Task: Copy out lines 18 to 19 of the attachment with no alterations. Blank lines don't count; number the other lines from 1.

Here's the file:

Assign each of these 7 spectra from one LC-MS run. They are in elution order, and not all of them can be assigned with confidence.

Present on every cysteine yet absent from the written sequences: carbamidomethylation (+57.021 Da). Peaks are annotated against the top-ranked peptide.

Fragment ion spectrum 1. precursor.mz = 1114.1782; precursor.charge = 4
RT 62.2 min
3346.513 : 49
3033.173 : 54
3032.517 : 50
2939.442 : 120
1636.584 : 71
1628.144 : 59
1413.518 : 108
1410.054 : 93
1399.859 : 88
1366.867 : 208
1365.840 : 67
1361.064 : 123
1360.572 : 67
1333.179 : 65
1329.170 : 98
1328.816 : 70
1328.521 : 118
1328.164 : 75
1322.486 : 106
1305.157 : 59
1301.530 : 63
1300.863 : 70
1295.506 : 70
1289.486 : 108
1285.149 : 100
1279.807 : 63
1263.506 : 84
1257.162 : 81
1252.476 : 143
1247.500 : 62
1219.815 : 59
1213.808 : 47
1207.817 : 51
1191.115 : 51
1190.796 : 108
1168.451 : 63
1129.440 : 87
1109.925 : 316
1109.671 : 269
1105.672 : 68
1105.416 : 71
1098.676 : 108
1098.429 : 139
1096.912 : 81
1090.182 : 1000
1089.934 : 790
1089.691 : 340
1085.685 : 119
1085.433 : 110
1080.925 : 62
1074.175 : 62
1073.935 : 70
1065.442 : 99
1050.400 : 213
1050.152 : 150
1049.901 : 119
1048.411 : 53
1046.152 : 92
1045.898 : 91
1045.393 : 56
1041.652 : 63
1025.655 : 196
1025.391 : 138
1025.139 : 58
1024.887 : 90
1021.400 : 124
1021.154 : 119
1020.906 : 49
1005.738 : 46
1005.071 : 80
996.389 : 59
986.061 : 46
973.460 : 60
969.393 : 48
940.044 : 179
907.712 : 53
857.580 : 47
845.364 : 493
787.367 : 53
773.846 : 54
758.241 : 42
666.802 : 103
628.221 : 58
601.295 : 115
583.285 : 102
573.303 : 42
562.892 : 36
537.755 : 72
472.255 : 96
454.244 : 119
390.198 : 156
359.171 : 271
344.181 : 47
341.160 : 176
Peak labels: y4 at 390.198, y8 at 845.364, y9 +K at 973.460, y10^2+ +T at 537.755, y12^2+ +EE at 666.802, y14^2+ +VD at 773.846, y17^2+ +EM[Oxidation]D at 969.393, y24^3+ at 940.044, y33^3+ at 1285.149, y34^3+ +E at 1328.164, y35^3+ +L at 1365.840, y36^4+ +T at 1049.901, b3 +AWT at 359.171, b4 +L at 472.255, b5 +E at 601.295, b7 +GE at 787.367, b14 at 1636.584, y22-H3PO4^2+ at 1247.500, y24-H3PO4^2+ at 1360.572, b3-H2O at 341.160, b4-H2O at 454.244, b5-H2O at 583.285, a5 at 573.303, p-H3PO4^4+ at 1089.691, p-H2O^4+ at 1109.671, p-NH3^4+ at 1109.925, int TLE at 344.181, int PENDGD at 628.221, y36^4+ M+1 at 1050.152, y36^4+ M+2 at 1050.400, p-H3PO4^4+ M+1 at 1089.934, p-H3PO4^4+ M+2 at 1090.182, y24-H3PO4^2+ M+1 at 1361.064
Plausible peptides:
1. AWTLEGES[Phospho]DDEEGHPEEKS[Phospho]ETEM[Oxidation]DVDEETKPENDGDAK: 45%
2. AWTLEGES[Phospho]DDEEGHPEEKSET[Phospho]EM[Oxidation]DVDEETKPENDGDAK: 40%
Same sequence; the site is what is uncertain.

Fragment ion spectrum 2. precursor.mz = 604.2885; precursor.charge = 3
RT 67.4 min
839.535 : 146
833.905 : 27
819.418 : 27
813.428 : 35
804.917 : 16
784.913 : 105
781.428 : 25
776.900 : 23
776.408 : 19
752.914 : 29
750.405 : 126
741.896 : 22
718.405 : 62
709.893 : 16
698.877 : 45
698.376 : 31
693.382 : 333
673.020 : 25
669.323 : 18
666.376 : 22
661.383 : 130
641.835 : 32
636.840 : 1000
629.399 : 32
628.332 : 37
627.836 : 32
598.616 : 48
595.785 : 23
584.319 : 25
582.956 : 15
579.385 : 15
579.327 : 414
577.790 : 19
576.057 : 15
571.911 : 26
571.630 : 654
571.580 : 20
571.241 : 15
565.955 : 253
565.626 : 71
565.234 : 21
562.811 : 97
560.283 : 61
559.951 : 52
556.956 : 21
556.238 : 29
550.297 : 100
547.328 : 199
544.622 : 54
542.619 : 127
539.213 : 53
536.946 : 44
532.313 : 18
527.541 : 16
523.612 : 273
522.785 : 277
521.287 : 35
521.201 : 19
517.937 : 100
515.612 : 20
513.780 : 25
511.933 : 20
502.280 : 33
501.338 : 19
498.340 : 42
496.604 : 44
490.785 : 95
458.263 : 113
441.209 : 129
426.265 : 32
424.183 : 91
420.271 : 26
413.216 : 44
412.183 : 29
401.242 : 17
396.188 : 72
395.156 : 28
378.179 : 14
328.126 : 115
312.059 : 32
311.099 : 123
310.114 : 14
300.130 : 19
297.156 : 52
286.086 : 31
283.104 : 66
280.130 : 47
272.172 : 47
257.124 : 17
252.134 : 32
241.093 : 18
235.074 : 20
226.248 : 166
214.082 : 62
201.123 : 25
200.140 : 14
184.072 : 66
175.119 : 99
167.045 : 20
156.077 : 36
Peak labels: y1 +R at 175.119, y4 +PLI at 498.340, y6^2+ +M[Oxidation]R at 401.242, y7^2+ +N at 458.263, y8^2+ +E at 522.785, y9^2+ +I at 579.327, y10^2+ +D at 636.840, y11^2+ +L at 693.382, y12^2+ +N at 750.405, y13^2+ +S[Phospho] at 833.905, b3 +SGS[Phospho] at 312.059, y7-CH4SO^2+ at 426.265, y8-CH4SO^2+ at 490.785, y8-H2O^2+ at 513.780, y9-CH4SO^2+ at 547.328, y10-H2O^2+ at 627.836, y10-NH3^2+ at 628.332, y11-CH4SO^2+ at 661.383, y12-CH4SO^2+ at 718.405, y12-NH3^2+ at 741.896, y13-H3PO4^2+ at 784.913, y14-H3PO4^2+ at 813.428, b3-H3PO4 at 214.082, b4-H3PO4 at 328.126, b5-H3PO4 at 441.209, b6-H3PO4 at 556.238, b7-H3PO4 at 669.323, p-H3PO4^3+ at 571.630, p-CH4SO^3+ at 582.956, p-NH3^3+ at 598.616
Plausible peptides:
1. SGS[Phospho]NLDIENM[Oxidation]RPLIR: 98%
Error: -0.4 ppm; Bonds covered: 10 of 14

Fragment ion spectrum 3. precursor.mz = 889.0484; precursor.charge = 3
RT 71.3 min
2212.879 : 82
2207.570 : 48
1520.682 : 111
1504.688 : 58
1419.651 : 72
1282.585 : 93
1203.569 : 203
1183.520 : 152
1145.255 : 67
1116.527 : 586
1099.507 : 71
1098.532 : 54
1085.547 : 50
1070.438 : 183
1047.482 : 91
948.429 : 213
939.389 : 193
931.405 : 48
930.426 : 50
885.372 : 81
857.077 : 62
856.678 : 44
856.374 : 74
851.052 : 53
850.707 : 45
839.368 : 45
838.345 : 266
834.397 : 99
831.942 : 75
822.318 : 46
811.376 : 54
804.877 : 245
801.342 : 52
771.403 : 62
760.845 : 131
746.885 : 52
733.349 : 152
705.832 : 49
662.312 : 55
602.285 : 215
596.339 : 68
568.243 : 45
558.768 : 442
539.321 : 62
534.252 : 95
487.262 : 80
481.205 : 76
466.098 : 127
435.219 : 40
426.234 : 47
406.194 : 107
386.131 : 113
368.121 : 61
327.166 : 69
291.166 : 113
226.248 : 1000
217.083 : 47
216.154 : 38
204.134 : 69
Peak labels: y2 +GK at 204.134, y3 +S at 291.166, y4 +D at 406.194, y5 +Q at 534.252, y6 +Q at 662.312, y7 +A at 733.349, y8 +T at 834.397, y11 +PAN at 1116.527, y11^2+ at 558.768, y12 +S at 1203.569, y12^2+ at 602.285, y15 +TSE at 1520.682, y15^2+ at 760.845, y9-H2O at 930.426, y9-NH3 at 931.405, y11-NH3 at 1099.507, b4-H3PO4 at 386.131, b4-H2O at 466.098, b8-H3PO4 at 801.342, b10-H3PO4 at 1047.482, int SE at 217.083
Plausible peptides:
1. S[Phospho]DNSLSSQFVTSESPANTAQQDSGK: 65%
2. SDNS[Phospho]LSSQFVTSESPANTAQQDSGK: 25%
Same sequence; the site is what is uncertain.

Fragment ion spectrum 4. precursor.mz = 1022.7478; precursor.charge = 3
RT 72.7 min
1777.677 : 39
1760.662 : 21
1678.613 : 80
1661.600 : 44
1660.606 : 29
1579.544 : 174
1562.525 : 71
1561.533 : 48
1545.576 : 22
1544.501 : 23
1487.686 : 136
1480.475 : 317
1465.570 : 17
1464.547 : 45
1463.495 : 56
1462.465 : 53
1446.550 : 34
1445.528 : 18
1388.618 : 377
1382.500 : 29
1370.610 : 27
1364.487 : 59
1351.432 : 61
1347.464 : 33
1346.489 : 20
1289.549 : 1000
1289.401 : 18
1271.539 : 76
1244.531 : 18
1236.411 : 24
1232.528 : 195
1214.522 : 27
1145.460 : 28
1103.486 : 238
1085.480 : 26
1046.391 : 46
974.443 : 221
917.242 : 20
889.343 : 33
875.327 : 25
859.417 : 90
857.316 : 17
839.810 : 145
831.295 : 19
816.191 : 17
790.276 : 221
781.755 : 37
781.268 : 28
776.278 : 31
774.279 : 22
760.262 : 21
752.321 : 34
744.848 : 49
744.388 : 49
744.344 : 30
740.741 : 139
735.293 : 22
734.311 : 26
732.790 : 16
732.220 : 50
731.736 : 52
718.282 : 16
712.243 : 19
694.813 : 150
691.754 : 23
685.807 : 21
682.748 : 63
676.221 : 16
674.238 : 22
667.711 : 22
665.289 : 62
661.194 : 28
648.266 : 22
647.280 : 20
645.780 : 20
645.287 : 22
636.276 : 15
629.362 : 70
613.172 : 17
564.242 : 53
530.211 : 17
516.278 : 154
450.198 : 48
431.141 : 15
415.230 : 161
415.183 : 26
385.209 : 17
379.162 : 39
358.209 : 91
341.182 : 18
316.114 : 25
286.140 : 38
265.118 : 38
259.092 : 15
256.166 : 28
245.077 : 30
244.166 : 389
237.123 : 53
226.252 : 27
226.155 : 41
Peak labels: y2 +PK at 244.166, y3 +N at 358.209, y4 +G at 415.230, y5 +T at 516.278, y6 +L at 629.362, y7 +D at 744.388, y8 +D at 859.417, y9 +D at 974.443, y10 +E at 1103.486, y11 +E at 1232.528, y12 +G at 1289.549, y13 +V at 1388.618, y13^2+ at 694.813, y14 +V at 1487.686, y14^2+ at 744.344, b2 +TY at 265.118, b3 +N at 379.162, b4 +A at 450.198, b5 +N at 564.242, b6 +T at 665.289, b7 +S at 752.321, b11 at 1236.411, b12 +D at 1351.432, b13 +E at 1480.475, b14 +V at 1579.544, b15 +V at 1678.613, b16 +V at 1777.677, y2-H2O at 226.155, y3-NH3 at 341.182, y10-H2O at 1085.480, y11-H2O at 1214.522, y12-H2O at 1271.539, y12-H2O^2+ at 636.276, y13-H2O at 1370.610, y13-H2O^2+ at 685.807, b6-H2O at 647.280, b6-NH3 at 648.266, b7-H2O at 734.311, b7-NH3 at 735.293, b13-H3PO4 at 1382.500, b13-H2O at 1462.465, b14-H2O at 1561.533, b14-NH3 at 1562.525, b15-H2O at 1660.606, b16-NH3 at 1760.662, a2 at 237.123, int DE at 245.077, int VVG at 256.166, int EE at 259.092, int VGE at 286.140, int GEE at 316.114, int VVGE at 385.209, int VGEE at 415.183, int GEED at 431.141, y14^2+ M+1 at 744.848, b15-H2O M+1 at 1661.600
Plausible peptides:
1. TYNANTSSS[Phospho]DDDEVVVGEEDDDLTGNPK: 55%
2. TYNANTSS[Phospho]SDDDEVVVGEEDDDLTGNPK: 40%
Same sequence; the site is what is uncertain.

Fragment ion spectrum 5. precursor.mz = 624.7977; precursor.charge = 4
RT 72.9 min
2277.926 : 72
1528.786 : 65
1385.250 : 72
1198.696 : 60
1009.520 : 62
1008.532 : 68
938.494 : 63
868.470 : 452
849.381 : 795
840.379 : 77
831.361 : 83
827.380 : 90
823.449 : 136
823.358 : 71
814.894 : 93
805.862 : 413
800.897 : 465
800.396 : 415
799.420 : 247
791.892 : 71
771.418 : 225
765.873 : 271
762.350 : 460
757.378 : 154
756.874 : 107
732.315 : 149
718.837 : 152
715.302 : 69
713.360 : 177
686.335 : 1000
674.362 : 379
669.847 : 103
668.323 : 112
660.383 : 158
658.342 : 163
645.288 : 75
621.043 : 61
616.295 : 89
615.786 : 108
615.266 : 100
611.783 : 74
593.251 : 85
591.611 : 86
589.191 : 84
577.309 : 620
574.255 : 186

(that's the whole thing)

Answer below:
1333.179 : 65
1329.170 : 98